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Appellate Mediations – Part 2

Appellate Mediations - Part 2 By Gary Shaffer{3:30 minutes to read}

In my last blogI discussed why mediating a case on appeal often makes sense, even to the party that has won Round 1. This time I want to focus on the potential risks and benefits that winners and losers face in the appeal process and how that affects their willingness to mediate.


If you lose on appeal, you really lose, and perhaps with greater consequences.  No one wants to lose at the trial court level, but having an appellate court give it a stamp of approval can be even worse. The loser may then be living with the consequences for years to come. However, mediating the case before there is a decision on the appeal, can result in reducing damages for a defendant, obtaining some damages for a plaintiff, or designing a resolution where the outcome is more secure, slightly less onerous, and works in the long run.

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Mediate an Appeal? Wait, Didn't Someone Already Win?

Mediate an Appeal Wait, Didn't Someone Already Win By Gary Shaffer{3:12 minutes to read} One might think that mediating cases on appeal would be a losing proposition. After all, someone has already won. What’s the motivation for the winner to mediate? Oftentimes, plenty.

Cases on appeal arise in many different contexts: after a full trial, after a successful summary judgment motion or motion to dismiss, even, occasionally, on a discovery matter. The winning party typically has the upper hand. But this is usually only one aspect of the mediation. It turns out that parties who have won the first round are often still interested in resolving a matter, and mediation may be the easiest and most efficient way to do it.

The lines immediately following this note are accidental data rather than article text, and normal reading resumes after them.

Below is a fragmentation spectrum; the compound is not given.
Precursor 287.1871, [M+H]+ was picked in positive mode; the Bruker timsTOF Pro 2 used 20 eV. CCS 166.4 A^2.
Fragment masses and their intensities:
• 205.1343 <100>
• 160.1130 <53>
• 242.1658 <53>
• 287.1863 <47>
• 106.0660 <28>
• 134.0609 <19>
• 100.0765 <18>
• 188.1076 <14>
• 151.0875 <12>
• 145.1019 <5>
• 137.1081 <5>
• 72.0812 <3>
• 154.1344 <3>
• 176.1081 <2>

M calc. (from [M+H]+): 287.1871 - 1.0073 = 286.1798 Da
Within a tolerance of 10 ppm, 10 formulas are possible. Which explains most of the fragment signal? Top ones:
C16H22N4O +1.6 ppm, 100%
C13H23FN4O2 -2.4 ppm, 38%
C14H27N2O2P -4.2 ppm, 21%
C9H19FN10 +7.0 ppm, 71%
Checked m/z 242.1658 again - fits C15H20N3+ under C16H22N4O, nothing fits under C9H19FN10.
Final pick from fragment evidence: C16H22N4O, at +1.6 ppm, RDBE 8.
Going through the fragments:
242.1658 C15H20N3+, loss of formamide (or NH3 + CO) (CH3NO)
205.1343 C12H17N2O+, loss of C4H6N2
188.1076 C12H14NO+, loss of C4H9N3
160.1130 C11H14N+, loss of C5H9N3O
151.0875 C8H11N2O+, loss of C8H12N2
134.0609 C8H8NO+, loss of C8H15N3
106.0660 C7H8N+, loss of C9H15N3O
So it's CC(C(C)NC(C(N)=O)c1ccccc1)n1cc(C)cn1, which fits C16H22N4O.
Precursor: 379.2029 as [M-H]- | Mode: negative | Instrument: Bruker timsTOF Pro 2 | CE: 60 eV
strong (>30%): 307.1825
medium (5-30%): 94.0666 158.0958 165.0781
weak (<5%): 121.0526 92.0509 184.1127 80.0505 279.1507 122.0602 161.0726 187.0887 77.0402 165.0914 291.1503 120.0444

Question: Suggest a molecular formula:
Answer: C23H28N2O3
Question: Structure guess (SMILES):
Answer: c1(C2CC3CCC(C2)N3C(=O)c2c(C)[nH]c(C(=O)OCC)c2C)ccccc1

Appeals, like many other aspects of our legal system, can be costly and time consuming. And the outcome isn’t guaranteed. Lower courts get reversed or judgments are modified. This can mean even more litigation. Both the winning and losing parties need to consider these factors. Even on appeal, parties often want to wrap things up, and mediating at this stage can provide an unusual opportunity to do that. The legal issues may be clearly framed, the litigants know their case very well, and the facts will often have been developed through discovery, motion submissions, or a trial.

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Caucus Part 2

Caucus Part 2 By Gary Shaffer{4:06 minutes to read} My last blog addressed caucusing basics. I thought it might be interesting to expand the topic a bit to include some variations. As I previously wrote, non-divorce mediations are largely conducted through caucusing, with the mediator speaking to each side separately for much of the mediation. Divorce mediations typically are not conducted in this manner. But these are generalities; there is no one-size-fits-all.

  1. Counsel-to-Counsel Caucus (aka Get Those Clients Outta Here!)